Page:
Chew on that, Fellow Composite!
What do I mean by “composite”? I mean you, I mean me, I mean us. We are all composite systems, wholes made of parts and, at the same time, parts of greater wholes. This is an ancient meme: one is all, all is one. A cancerous cell that loses sight of the fact that it is part of a bigger organismic whole is cutting the very tree branch it is sitting on (like any parasite that kills its own host). Same with us – psychologically, socially, geo-politically. As soon as we lose sight of our interrelatedness, of our membership in the greater whole, we become psychologically, socially, politically cancerous – we become zero-sum, with our egos pitched against the wellbeing of the rest of what is.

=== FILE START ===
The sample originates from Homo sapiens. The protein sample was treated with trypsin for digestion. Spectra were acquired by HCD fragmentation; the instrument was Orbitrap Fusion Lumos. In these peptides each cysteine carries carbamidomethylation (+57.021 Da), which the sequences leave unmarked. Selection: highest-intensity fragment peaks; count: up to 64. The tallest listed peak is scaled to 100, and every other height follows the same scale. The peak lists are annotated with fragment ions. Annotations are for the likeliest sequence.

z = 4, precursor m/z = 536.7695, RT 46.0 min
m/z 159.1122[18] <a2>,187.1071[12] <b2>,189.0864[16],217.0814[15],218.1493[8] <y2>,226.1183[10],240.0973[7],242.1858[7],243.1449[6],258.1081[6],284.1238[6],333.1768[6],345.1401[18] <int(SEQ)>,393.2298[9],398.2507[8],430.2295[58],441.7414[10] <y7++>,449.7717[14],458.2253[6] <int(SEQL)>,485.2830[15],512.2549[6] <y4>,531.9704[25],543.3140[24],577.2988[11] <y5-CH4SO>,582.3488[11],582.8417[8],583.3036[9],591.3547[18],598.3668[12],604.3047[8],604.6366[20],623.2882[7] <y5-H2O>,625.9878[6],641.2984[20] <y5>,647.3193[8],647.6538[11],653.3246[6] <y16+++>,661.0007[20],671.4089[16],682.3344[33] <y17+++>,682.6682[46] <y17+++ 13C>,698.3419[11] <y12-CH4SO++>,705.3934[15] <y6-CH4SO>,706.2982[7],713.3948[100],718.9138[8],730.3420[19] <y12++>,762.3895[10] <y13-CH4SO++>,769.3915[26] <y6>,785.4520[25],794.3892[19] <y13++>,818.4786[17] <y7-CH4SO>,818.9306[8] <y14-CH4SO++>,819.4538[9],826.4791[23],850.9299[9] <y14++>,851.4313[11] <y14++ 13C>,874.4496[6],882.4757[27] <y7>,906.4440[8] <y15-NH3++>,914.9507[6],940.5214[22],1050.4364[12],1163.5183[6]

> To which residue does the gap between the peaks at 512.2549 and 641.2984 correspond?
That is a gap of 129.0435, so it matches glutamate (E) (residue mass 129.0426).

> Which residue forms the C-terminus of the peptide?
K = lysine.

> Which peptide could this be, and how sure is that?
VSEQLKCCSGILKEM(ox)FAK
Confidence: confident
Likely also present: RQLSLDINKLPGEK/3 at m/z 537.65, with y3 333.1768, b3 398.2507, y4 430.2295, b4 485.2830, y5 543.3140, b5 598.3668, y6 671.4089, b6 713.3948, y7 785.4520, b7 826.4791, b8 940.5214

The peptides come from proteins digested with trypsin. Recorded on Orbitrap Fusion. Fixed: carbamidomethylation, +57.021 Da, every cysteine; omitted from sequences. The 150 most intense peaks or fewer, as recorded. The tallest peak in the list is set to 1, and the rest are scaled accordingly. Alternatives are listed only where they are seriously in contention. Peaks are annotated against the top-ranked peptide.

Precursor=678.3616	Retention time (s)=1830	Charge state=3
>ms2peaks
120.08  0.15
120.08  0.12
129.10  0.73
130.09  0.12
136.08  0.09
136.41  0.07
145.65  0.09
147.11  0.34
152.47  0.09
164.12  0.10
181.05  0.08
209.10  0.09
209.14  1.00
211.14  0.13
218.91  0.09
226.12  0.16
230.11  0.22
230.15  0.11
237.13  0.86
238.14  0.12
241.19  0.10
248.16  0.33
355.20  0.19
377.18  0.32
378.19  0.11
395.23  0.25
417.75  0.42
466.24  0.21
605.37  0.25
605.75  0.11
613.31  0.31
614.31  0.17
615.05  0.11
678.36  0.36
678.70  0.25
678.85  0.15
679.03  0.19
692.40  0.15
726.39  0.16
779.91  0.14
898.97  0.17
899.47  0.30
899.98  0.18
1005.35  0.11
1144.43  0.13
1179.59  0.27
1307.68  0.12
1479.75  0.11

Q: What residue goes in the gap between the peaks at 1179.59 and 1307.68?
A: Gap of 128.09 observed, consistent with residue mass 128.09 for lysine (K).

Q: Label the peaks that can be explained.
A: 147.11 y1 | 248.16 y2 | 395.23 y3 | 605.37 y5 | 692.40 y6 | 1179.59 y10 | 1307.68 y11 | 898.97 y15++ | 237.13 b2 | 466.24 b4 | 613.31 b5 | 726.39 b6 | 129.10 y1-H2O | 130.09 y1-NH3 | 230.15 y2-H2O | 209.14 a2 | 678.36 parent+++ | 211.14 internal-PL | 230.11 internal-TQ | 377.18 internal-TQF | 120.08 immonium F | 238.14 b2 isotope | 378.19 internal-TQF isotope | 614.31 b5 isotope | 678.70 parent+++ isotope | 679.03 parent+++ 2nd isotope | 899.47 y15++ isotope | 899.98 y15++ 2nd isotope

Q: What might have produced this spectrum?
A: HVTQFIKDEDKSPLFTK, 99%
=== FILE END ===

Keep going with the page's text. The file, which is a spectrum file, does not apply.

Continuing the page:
I can certainly relate to the mind that would soberly object: “But, Pavel, aren’t you anthropomorphizing stupid little cells?!” And I, having spent most of my conscious (?) life with the same mindset, would patiently object in return: “Fellow Composite, understand that you are nothing more than a group of these very lowly cells cooperating with such bewildering harmony that – from the pinnacle of your self-awareness – you can’t see the footing of the cellular pyramid that you are!”
Somov, P. (2011). Egocentric Cells. Psych Central. Retrieved on February 10, 2016, from http://blogs.psychcentral.com/mindful-living/2011/03/egocentric-cells/